Drunk Driving Is Declining, But Drugged Driving Is on the Rise

Drunk Driving Is Declining, But Drugged Driving Is on the Rise

By May Wilkerson 02/10/15

More people are hitting the road under the influence of weed or prescription drugs.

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Though drunk driving seems to be slowing down, more people are hitting the roads high on pot or prescription drugs, according to two new reports from the National Highway Traffic Safety Administration.

The rate of driving under the influence of alcohol has declined by nearly a third since 2007, one report found. But almost one in four people on the road tested positive for marijuana or prescription drugs, according to a 2014 survey.

“The latest roadside survey raises significant questions about drug use and highway safety,” said NHTSA Administrator Mark Rosekind. “The rising prevalence of marijuana and other drugs is a challenge to everyone who is dedicated to saving lives and reducing crashes.”

The findings were based on a survey, taken every five years, whereby drivers can volunteer to pull over at an anonymous data-collection site. In 2014, the survey found that about 8% of people driving on weekend nights had booze in their system, and a little over 1% were above the legal limit. This was a 30% drop from the rate in 2007, and an 80% decrease since the first survey was taken in 1973.

But 20% of drivers had drugs in their system on a weekend night in 2014, up from 16.3% in 2007. And the rate of driving under the influence of pot had nearly doubled.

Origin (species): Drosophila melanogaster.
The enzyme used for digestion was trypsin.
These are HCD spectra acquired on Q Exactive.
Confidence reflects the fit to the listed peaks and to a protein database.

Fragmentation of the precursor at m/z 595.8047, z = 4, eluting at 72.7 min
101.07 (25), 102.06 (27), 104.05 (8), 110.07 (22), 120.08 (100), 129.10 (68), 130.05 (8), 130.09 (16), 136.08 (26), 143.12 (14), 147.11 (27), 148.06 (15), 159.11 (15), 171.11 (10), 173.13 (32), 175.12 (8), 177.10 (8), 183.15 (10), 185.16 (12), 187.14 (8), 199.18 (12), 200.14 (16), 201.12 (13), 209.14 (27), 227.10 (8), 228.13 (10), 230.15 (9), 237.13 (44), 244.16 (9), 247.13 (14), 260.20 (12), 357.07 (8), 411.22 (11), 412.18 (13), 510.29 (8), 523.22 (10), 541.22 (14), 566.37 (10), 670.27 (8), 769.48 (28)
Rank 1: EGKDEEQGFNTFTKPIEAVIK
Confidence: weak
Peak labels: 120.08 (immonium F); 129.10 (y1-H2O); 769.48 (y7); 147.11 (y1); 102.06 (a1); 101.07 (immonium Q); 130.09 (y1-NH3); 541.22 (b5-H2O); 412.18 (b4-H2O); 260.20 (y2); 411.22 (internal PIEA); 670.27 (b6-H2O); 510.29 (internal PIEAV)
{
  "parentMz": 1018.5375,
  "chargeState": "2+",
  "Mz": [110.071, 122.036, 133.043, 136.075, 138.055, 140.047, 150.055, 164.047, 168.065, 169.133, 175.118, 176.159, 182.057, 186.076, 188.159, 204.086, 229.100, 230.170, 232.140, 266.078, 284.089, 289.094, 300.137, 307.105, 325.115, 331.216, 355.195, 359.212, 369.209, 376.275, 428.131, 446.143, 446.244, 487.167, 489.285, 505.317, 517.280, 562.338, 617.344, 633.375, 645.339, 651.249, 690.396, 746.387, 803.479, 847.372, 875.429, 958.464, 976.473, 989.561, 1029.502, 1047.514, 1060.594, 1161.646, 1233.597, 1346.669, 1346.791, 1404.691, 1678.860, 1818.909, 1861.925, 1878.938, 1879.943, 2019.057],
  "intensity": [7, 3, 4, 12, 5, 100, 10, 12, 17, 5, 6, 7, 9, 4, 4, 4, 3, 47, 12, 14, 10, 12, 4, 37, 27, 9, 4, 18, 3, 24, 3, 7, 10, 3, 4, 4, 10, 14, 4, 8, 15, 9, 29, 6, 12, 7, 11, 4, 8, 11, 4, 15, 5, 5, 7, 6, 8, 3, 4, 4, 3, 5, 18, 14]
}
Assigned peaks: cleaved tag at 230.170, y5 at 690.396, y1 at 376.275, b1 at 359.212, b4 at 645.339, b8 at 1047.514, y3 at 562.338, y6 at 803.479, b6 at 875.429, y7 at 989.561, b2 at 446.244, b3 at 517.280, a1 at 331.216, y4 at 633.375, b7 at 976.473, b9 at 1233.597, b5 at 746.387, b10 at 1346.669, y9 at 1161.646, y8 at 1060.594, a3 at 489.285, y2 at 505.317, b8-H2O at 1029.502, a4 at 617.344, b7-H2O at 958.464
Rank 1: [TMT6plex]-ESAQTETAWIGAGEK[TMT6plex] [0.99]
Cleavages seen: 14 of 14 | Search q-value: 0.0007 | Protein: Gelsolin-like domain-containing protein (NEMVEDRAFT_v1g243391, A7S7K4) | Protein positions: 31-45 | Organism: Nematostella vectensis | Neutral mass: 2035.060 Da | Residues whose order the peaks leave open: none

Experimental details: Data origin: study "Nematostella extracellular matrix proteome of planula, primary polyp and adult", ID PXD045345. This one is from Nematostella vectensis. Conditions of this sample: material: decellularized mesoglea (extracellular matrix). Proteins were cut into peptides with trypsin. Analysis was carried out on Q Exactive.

The correlation between marijuana use and accidents remains uncertain. NHTSA did find that drivers who used marijuana were at a higher risk of car accidents, but they also noted that pot use is most common among young men, who are already a group at higher risk of an accident.

“The combined message of these two surveys is that our work to understand and combat drunk driving is paying off,” said Rosekind said, “but that we have much to learn about how illegal drugs and prescription medicines affect highway safety—and that developing that knowledge is urgent, because more and more drivers have these drugs in their systems.”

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May Wilkerson is a writer, comic and Managing Editor @someecards. Co-host of the podcast Crazy; In Bed w/ @alyssalimp. She is also the top Google result for "insufferable lunatic." Follow this insufferable lunatic on Twitter.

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